From learning how to work a crowd to the subject of "lip disability", this conversation was both fun and illuminating.

You can help offset the costs of producing the show by making a small donation at https://www.patreon.com/thebrassjunkies. Your support is greatly appreciated!

Produced by Austin Boyer of FredBrass

The Brass Junkies: Tage Larsen of the Chicago Symphony Orchestra

Andrew Hitz

Listen via

iTunes
Soundcloud
Stitcher

Tage Larsen, 4th/utility trumpet with The Chicago Symphony sat down with me & Lance for a fascinating look at his highly successful (and highly diverse) career.

I played for one season with Tage in the Dallas Brass and can't even begin to describe how much I learned from him. He is such an efficient player and sounds totally fluent in more styles than I can count.

As I shared in the interview, I remember my third day on the job with Dallas Brass when we had been having intensive rehearsals and my chops were toast. I was a very inefficient player at that age because I could get away with it. I vividly remember Tage playing the intro to Mahler 7 about five minutes into his warmup on that third day and it looking as if he was playing a long tone. My face was toast and his tone was still silk. I learned an awful lot in that moment.

Tage spent time in The Marine Band, Dallas Brass and the St. Louis Symphony before his current position and he explores what he likes about playing 4th/utility. We also get into the role of classical music in society and the notion that we should have sincerity in all that we do. Shockingly, he only uses one mouthpiece. That's what he said anyway.

Links:

Tage's DePaul School of Music Page

You can help offset the costs of producing the show by making a small donation at https://www.patreon.com/thebrassjunkies. Your support is greatly appreciated!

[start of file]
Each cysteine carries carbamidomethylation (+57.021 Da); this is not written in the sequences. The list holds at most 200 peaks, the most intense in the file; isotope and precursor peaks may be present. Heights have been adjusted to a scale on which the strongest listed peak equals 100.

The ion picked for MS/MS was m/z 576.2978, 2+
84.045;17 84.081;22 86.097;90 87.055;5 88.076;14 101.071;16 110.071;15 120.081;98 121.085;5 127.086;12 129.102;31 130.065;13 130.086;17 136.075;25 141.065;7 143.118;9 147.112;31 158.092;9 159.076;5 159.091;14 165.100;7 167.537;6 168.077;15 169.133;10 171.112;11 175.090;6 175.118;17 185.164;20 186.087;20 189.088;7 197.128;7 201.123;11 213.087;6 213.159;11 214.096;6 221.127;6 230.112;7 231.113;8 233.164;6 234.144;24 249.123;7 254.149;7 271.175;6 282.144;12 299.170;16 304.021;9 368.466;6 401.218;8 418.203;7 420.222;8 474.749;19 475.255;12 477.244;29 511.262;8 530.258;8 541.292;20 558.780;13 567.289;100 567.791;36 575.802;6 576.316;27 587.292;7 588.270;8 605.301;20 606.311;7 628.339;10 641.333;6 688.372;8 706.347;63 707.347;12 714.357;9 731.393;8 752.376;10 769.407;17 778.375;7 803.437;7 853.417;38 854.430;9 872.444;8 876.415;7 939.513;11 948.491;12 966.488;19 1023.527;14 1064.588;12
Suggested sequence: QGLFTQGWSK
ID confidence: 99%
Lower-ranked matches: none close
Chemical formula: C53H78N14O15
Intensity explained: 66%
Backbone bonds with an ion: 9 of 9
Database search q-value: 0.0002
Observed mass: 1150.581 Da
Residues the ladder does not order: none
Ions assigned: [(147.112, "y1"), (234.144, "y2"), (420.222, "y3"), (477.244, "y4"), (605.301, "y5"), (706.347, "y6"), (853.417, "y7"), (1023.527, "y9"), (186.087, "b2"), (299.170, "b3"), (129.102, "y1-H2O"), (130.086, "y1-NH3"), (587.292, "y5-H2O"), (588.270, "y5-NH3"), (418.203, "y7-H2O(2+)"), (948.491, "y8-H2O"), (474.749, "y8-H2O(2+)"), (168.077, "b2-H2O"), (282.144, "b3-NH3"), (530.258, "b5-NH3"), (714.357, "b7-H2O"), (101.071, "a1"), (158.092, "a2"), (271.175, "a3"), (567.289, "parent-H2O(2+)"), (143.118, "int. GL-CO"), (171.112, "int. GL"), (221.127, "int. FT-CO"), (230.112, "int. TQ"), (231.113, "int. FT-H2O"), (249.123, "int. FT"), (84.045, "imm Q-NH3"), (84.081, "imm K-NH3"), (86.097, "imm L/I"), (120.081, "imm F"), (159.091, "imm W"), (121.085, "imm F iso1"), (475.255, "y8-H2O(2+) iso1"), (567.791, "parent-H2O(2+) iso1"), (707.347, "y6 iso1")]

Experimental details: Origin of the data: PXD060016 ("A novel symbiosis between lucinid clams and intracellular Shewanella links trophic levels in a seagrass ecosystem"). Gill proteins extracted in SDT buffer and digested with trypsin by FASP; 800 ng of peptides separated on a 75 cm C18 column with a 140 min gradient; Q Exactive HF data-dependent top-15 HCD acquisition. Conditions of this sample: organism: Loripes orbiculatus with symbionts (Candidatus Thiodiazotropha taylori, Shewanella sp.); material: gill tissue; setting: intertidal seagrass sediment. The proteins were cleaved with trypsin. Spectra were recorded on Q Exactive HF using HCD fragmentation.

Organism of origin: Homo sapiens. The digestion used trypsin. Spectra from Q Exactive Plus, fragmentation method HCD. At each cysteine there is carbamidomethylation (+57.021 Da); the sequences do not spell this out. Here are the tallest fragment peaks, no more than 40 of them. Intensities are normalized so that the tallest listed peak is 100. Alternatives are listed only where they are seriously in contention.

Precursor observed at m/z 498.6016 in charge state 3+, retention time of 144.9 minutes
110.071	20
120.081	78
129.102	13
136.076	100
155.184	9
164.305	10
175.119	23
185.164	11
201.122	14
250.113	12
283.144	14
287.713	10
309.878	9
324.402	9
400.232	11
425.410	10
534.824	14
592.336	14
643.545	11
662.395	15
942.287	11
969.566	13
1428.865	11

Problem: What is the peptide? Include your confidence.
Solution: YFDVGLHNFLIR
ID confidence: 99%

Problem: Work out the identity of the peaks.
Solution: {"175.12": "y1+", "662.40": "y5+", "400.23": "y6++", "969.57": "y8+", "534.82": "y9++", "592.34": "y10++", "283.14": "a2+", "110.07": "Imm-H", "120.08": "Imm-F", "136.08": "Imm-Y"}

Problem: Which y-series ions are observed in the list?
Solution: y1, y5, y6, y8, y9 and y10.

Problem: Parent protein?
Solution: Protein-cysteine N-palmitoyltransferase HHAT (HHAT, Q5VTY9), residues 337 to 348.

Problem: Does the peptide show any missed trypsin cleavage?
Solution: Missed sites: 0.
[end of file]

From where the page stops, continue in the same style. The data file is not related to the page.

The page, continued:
Produced by Austin Boyer of FredBrass

Become An Elite Problem Solver

Andrew Hitz

I was listening to the Unemployable Podcast hosted by Brian Clark the other day and heard a great interview with Tim Ferris. Tim is the author of The 4-Hour Work Week and a number of other books and is one of the elite thinkers in the world today.

He said something that had nothing to do with music but that really got me thinking about practicing. He mentioned the importance of becoming an elite problem solver.

I immediately thought about the practice room. And I thought about how any of us who are really good at practicing (you do anything for over three decades and you're bound to get pretty good at it!) had to learn how to practice.

And when you break it down, all practicing is is targeted problem solving.

Being an elite problem solver in any field first involves identifying exactly what problem needs solving, then systematically trying various methods until the problem is solved.

Rather than having the overall goal of "getting better at the trumpet", perhaps instead have a goal of "getting better at problem solving" in the practice room. This 30,000 foot goal will help anyone to get better at specifically targeting exactly what it is in their playing that needs improvement.

The greatest players in the world on your instrument are, to a woman and a man, elite problem solvers in the practice room.